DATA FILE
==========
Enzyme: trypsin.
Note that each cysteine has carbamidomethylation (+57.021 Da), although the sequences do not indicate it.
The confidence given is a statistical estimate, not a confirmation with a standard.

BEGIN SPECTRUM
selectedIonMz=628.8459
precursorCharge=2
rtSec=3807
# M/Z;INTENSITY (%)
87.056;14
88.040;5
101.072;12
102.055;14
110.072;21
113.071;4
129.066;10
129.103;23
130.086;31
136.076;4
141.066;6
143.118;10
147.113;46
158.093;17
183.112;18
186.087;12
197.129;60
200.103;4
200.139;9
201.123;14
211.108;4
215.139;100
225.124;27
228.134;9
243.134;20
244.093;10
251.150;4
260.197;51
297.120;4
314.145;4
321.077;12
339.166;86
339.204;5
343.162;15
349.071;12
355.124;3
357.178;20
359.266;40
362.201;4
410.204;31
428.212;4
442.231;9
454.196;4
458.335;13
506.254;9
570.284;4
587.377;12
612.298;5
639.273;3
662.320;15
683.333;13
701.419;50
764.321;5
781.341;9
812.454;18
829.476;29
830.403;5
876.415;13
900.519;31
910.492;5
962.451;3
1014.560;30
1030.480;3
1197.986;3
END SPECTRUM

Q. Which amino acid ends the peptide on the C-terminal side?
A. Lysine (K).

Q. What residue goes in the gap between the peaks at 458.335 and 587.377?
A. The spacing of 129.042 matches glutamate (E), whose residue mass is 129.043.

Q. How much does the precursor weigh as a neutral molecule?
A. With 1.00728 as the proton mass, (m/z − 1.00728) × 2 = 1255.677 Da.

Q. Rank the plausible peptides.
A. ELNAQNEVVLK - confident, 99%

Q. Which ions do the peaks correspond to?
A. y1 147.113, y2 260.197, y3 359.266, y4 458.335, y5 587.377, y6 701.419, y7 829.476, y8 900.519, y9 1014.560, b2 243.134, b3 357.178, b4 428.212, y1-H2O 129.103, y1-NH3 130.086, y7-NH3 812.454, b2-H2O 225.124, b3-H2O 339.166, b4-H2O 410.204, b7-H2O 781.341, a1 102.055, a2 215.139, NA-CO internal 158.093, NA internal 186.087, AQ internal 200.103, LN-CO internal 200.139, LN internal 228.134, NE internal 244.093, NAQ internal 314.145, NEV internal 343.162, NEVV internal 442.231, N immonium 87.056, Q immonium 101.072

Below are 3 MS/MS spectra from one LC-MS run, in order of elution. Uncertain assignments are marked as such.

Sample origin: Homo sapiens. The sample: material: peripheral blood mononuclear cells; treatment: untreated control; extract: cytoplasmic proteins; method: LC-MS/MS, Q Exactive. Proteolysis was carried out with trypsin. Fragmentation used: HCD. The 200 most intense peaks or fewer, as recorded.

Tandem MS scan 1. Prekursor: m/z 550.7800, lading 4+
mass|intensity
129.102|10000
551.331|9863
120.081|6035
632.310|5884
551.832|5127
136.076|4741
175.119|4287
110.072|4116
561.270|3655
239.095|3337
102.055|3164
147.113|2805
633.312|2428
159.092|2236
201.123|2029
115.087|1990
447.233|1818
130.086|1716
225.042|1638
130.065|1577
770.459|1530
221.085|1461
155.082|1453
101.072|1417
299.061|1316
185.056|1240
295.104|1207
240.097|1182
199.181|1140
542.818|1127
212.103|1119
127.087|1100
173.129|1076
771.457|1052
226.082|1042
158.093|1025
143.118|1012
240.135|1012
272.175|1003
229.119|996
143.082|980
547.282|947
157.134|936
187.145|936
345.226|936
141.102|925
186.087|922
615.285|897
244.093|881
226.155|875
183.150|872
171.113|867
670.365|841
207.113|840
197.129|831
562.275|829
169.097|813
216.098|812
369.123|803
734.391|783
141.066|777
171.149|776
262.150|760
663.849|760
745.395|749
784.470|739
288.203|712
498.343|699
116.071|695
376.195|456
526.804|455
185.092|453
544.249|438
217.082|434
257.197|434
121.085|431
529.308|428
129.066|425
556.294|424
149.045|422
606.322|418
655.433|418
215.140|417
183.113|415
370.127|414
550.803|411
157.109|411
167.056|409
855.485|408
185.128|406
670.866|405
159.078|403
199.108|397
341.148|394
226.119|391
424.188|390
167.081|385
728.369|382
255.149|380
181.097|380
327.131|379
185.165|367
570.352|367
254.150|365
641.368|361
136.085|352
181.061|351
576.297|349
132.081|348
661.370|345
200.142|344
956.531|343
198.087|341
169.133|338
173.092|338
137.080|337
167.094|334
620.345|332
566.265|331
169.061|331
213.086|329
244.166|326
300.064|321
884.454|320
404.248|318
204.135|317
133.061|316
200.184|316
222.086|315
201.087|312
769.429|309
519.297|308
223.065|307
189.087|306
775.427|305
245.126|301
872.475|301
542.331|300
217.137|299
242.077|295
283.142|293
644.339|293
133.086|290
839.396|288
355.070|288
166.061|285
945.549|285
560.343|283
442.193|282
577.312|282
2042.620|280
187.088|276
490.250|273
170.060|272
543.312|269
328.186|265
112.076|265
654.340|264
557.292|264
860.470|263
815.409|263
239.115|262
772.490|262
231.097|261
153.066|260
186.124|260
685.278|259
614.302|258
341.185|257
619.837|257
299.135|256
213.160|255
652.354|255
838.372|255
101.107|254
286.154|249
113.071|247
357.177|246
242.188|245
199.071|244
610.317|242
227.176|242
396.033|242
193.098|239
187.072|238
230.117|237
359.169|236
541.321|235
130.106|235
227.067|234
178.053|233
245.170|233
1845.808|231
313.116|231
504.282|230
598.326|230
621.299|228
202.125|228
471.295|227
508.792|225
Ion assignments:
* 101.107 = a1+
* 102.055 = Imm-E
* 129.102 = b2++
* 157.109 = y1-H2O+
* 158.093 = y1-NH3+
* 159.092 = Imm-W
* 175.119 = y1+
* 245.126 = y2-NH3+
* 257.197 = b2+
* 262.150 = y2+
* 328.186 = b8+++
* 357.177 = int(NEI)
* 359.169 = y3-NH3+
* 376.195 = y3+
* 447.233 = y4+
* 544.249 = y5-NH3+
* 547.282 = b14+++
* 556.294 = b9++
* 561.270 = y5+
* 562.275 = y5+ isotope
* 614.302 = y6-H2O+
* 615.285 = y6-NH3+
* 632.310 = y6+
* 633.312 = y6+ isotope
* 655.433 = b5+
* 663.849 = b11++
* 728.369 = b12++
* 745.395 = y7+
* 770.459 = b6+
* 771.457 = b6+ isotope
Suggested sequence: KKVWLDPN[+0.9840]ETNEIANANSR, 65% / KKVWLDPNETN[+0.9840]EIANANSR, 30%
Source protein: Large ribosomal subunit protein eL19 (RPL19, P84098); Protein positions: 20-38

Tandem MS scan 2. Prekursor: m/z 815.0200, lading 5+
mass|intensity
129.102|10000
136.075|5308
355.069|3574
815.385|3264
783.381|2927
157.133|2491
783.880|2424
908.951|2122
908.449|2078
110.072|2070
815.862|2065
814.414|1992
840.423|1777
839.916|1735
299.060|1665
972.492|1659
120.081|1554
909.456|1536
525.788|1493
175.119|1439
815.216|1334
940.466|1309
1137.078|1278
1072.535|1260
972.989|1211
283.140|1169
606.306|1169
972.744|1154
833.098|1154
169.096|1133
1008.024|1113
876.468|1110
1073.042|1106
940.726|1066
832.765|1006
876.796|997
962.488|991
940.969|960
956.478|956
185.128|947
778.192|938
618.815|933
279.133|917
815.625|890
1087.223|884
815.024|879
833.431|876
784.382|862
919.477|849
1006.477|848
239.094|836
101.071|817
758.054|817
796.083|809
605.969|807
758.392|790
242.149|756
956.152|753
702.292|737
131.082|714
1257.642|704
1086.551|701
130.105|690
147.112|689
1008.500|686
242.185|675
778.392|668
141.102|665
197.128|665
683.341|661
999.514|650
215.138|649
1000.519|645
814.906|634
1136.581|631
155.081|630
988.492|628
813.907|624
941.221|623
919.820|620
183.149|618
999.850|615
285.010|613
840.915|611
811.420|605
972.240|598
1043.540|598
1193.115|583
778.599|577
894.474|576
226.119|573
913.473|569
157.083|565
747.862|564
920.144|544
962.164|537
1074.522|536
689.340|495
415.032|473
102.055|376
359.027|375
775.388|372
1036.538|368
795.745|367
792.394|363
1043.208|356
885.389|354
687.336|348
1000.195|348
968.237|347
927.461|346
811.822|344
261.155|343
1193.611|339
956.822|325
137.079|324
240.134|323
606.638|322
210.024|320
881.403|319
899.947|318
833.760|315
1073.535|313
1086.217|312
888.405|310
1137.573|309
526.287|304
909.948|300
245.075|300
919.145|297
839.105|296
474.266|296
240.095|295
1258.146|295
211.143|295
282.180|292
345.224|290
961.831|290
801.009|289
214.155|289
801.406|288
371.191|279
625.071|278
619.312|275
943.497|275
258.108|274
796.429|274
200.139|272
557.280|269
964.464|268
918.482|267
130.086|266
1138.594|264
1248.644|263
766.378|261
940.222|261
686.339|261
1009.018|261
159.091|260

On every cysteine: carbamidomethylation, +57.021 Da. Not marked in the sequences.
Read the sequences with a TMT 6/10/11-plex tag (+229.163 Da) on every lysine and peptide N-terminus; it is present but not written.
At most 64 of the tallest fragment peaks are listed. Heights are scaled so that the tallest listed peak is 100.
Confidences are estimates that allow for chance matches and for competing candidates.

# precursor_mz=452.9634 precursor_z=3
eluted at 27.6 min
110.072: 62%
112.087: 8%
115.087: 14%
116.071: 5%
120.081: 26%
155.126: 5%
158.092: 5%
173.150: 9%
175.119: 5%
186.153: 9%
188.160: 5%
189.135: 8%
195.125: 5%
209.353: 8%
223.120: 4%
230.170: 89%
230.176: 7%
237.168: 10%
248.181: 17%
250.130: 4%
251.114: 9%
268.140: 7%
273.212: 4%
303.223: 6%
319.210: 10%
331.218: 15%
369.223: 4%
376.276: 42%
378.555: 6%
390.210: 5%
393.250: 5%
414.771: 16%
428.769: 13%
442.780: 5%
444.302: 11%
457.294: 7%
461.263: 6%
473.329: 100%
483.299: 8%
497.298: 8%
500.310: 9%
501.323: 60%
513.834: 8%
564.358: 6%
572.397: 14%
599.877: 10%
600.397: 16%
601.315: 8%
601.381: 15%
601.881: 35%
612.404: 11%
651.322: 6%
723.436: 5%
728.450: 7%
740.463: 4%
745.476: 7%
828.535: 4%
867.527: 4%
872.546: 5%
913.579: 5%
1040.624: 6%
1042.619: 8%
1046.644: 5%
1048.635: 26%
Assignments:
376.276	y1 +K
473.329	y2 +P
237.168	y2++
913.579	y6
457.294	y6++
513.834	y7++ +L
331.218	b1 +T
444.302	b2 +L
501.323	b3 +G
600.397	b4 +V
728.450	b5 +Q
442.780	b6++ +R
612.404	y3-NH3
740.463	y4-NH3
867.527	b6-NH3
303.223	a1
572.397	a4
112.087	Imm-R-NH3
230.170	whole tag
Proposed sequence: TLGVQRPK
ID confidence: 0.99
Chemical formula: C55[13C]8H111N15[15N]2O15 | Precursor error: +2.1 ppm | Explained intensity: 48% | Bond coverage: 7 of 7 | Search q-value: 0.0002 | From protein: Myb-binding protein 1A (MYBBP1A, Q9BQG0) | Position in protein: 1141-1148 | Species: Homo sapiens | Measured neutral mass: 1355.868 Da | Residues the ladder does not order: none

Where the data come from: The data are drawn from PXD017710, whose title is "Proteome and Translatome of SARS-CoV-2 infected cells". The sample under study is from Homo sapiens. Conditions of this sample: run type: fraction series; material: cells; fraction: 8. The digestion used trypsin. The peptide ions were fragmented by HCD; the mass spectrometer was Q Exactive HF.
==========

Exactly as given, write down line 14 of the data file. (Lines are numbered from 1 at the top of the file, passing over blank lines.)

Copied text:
113.071;4